|Interview with Angie Crerar, March 25, 2008|
Interview notes with counter numbers accompany audio tape. Angie was brought up by loving, supportive Metis parents who became her role models in later life, but she had to grow out of her early experience in the residential school system which had ben very depressing and had lowered her self esteem. Angie moved to Grande Prairie in 1966. She had eight children and was recently divorced. She had moved from Yellowknife for the health and welfare of her children. Grande Prairie offered more opportunities for growing children. One of her fondest memories is meeting her new husband and remarrying in 1967. He embraced her children and made her feel worthy and loved. They were able to establish a happy, secure life. Angie has been involved with many community programs including ones at the Friendship Center, In 2005 she received the Aboriginal Lifetime Achievement Award and the Provincial Centennial Award for volunteering. In 2007 she received the Governor General’s caring Award for spearheading the Aboriginal Elders Caring Shelter. She is an example of how strong dedication and willingness to work with others can create programs that change lives.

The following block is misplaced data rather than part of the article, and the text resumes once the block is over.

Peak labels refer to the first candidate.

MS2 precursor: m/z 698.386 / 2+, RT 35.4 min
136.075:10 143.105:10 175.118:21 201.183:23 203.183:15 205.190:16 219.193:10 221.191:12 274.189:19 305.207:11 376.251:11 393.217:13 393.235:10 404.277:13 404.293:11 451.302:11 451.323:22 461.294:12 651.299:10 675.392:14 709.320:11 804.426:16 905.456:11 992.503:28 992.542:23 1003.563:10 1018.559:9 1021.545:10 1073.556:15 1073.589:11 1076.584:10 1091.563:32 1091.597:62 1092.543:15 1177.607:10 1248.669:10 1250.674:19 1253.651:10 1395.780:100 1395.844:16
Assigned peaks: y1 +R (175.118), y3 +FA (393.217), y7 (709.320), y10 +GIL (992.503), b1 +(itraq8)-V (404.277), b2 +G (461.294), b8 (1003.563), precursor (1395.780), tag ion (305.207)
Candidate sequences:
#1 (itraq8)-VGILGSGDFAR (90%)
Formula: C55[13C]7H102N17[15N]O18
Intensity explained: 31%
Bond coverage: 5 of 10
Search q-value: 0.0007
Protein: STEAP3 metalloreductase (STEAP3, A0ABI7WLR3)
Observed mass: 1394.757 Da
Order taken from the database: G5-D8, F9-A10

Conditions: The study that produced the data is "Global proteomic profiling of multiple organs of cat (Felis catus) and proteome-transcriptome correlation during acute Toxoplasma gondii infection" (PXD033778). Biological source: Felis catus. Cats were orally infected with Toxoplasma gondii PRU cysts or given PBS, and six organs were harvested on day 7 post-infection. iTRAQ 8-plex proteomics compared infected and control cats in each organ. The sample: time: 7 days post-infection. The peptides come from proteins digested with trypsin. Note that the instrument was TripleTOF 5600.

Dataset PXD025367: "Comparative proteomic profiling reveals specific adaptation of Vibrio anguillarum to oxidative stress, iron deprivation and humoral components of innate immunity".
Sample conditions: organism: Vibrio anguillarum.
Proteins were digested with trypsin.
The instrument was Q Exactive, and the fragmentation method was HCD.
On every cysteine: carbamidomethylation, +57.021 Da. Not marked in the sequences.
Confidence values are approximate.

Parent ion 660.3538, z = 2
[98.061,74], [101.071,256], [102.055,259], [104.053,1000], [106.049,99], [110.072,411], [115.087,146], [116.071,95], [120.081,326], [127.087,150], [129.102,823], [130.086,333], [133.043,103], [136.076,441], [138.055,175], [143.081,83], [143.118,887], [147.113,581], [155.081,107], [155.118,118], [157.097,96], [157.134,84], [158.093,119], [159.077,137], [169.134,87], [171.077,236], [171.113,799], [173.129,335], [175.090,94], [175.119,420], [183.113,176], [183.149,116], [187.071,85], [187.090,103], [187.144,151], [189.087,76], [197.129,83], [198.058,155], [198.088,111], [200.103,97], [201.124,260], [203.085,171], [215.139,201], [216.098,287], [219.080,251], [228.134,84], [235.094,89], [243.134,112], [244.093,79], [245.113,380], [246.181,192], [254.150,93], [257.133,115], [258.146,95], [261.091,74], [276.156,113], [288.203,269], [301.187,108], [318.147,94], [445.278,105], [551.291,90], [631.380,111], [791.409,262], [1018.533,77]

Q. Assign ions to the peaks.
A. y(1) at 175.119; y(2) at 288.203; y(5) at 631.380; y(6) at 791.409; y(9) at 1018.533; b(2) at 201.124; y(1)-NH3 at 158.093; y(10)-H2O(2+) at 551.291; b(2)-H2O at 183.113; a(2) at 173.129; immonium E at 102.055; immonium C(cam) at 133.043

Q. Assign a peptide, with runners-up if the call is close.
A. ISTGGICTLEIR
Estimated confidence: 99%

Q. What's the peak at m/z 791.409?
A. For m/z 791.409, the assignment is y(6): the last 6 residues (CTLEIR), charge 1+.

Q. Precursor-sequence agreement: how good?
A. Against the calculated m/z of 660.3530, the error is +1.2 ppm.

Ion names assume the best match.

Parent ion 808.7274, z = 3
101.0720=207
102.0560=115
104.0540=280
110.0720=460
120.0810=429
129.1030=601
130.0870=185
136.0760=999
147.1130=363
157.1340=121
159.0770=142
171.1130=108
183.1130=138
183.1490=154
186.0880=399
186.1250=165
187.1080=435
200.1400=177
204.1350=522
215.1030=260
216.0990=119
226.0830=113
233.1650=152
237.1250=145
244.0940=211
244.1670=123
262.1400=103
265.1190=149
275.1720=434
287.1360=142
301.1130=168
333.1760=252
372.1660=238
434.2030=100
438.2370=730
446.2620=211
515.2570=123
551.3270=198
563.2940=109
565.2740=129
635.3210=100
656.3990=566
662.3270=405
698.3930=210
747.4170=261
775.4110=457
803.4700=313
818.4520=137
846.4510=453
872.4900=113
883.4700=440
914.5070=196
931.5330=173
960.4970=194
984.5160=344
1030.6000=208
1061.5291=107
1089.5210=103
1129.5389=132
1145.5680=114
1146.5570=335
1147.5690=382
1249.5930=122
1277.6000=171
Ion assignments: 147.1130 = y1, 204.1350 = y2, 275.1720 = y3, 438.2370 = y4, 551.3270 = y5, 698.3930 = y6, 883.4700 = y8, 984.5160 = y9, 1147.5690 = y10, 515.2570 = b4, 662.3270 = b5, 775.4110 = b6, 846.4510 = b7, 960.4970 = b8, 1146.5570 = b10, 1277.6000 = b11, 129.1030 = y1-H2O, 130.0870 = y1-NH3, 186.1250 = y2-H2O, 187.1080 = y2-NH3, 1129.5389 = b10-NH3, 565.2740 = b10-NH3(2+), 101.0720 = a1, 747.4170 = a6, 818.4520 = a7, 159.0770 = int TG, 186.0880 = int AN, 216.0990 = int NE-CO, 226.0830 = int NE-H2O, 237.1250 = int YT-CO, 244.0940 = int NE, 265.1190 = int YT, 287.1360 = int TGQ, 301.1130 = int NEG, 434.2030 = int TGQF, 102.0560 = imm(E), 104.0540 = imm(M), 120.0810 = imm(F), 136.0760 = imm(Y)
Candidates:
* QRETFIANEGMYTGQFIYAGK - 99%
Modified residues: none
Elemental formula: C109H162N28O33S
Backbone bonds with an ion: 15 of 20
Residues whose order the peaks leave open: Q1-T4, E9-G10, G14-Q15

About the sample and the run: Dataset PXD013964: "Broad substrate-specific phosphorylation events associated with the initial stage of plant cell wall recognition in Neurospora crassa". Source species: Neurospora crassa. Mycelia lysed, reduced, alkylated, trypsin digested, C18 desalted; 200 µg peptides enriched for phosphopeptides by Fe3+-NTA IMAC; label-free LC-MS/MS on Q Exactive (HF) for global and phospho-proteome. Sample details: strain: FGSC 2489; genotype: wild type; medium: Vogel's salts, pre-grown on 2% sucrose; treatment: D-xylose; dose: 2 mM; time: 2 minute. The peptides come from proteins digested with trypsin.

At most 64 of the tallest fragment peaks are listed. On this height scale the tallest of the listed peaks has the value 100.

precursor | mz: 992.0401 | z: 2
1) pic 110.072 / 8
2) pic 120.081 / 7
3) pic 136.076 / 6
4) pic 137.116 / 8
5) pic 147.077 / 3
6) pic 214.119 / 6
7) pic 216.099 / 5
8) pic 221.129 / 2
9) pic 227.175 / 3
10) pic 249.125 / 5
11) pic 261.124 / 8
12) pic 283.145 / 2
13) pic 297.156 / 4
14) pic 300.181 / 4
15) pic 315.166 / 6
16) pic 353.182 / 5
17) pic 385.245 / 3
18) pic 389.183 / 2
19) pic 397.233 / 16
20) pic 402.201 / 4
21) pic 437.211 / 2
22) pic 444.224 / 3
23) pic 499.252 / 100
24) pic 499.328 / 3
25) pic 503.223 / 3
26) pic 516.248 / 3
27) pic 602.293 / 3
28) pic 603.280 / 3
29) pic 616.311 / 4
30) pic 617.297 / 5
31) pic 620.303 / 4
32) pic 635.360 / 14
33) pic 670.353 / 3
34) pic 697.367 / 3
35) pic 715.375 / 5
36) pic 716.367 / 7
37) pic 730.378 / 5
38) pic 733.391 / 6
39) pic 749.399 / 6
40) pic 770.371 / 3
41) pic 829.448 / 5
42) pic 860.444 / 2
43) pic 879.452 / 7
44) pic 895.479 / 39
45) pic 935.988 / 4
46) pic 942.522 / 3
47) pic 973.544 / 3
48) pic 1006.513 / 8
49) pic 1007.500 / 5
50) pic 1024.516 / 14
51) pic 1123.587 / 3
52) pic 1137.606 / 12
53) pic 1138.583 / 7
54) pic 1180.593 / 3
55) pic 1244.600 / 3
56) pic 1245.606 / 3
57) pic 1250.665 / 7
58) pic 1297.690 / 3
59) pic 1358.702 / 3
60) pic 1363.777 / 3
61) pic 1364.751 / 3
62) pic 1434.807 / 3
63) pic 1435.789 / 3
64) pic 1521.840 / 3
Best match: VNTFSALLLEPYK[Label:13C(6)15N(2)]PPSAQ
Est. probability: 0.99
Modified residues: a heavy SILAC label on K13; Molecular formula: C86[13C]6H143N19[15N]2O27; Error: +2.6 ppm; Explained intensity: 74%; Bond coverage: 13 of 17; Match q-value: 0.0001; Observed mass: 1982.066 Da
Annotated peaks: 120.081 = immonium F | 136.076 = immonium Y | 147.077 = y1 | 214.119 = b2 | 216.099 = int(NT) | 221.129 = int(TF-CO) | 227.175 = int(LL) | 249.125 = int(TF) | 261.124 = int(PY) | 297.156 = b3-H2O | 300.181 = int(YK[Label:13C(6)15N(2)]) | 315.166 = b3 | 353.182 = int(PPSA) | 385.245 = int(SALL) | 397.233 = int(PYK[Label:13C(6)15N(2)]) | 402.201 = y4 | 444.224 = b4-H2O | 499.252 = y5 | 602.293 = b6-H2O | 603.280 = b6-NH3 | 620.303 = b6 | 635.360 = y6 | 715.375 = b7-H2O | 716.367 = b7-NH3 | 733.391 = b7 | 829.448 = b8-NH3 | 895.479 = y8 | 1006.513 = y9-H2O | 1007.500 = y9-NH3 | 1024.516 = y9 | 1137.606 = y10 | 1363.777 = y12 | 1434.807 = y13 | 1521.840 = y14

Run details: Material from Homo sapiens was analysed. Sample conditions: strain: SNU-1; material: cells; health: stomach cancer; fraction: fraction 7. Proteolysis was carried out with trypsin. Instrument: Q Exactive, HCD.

|Interview with Sam Mah, March 25, 2008|